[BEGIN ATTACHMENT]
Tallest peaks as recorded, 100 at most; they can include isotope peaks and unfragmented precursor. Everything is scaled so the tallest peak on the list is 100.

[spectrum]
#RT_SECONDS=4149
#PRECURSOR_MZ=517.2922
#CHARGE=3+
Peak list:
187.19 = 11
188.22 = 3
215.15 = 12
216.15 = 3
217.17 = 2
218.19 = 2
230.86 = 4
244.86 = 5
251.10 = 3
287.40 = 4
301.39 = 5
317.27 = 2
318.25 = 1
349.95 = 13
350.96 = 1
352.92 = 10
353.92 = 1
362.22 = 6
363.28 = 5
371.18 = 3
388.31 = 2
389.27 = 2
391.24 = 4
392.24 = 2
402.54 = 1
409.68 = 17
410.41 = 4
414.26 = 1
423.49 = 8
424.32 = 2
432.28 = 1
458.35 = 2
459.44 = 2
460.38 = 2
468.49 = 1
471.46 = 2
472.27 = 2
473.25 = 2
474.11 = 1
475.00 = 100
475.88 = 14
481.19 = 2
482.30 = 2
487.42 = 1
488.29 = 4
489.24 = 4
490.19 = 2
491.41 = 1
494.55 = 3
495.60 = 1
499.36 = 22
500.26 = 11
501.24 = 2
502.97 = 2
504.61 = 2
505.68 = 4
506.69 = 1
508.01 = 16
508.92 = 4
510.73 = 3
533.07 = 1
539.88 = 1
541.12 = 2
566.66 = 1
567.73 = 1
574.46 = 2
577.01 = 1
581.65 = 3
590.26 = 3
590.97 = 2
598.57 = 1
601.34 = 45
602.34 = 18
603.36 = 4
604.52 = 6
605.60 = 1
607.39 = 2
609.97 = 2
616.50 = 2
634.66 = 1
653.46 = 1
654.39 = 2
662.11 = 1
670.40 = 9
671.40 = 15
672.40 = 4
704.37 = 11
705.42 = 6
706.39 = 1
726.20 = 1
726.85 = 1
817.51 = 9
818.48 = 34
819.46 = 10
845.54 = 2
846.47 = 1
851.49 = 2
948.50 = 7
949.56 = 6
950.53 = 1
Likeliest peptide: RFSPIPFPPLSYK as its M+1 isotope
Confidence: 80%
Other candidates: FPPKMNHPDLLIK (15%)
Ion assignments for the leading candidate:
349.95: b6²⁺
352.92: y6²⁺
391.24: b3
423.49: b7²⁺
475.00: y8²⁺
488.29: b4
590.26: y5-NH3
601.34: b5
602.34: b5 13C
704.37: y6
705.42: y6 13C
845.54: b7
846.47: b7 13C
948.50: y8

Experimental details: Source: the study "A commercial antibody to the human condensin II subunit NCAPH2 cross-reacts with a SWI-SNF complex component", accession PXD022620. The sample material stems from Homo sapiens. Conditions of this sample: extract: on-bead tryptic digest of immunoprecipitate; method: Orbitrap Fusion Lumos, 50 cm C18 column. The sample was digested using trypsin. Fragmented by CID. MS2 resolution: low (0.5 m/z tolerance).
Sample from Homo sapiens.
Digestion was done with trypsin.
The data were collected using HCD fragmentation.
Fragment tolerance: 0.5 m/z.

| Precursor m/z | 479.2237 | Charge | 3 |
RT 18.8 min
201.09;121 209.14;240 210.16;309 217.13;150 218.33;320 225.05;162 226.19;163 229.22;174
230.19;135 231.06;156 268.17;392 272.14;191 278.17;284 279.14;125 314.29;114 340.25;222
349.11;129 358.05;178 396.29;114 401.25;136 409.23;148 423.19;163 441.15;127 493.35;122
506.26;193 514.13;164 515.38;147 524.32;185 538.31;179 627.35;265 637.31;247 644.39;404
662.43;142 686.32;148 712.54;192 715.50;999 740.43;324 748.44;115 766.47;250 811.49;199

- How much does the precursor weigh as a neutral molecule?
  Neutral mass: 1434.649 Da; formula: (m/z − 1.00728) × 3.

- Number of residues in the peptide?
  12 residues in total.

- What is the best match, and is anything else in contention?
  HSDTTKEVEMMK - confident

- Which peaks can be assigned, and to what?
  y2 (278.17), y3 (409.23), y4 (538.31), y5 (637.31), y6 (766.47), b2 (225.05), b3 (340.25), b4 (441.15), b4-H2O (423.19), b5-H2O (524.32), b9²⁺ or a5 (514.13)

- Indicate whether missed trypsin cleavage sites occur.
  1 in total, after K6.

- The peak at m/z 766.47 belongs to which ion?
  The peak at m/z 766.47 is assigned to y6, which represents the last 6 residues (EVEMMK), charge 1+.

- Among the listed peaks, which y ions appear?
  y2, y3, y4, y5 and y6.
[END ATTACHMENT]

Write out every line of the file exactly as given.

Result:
Tallest peaks as recorded, 100 at most; they can include isotope peaks and unfragmented precursor. Everything is scaled so the tallest peak on the list is 100.

[spectrum]
#RT_SECONDS=4149
#PRECURSOR_MZ=517.2922
#CHARGE=3+
Peak list:
187.19 = 11
188.22 = 3
215.15 = 12
216.15 = 3
217.17 = 2
218.19 = 2
230.86 = 4
244.86 = 5
251.10 = 3
287.40 = 4
301.39 = 5
317.27 = 2
318.25 = 1
349.95 = 13
350.96 = 1
352.92 = 10
353.92 = 1
362.22 = 6
363.28 = 5
371.18 = 3
388.31 = 2
389.27 = 2
391.24 = 4
392.24 = 2
402.54 = 1
409.68 = 17
410.41 = 4
414.26 = 1
423.49 = 8
424.32 = 2
432.28 = 1
458.35 = 2
459.44 = 2
460.38 = 2
468.49 = 1
471.46 = 2
472.27 = 2
473.25 = 2
474.11 = 1
475.00 = 100
475.88 = 14
481.19 = 2
482.30 = 2
487.42 = 1
488.29 = 4
489.24 = 4
490.19 = 2
491.41 = 1
494.55 = 3
495.60 = 1
499.36 = 22
500.26 = 11
501.24 = 2
502.97 = 2
504.61 = 2
505.68 = 4
506.69 = 1
508.01 = 16
508.92 = 4
510.73 = 3
533.07 = 1
539.88 = 1
541.12 = 2
566.66 = 1
567.73 = 1
574.46 = 2
577.01 = 1
581.65 = 3
590.26 = 3
590.97 = 2
598.57 = 1
601.34 = 45
602.34 = 18
603.36 = 4
604.52 = 6
605.60 = 1
607.39 = 2
609.97 = 2
616.50 = 2
634.66 = 1
653.46 = 1
654.39 = 2
662.11 = 1
670.40 = 9
671.40 = 15
672.40 = 4
704.37 = 11
705.42 = 6
706.39 = 1
726.20 = 1
726.85 = 1
817.51 = 9
818.48 = 34
819.46 = 10
845.54 = 2
846.47 = 1
851.49 = 2
948.50 = 7
949.56 = 6
950.53 = 1
Likeliest peptide: RFSPIPFPPLSYK as its M+1 isotope
Confidence: 80%
Other candidates: FPPKMNHPDLLIK (15%)
Ion assignments for the leading candidate:
349.95: b6²⁺
352.92: y6²⁺
391.24: b3
423.49: b7²⁺
475.00: y8²⁺
488.29: b4
590.26: y5-NH3
601.34: b5
602.34: b5 13C
704.37: y6
705.42: y6 13C
845.54: b7
846.47: b7 13C
948.50: y8

Experimental details: Source: the study "A commercial antibody to the human condensin II subunit NCAPH2 cross-reacts with a SWI-SNF complex component", accession PXD022620. The sample material stems from Homo sapiens. Conditions of this sample: extract: on-bead tryptic digest of immunoprecipitate; method: Orbitrap Fusion Lumos, 50 cm C18 column. The sample was digested using trypsin. Fragmented by CID. MS2 resolution: low (0.5 m/z tolerance).
Sample from Homo sapiens.
Digestion was done with trypsin.
The data were collected using HCD fragmentation.
Fragment tolerance: 0.5 m/z.

| Precursor m/z | 479.2237 | Charge | 3 |
RT 18.8 min
201.09;121 209.14;240 210.16;309 217.13;150 218.33;320 225.05;162 226.19;163 229.22;174
230.19;135 231.06;156 268.17;392 272.14;191 278.17;284 279.14;125 314.29;114 340.25;222
349.11;129 358.05;178 396.29;114 401.25;136 409.23;148 423.19;163 441.15;127 493.35;122
506.26;193 514.13;164 515.38;147 524.32;185 538.31;179 627.35;265 637.31;247 644.39;404
662.43;142 686.32;148 712.54;192 715.50;999 740.43;324 748.44;115 766.47;250 811.49;199

- How much does the precursor weigh as a neutral molecule?
  Neutral mass: 1434.649 Da; formula: (m/z − 1.00728) × 3.

- Number of residues in the peptide?
  12 residues in total.

- What is the best match, and is anything else in contention?
  HSDTTKEVEMMK - confident

- Which peaks can be assigned, and to what?
  y2 (278.17), y3 (409.23), y4 (538.31), y5 (637.31), y6 (766.47), b2 (225.05), b3 (340.25), b4 (441.15), b4-H2O (423.19), b5-H2O (524.32), b9²⁺ or a5 (514.13)

- Indicate whether missed trypsin cleavage sites occur.
  1 in total, after K6.

- The peak at m/z 766.47 belongs to which ion?
  The peak at m/z 766.47 is assigned to y6, which represents the last 6 residues (EVEMMK), charge 1+.

- Among the listed peaks, which y ions appear?
  y2, y3, y4, y5 and y6.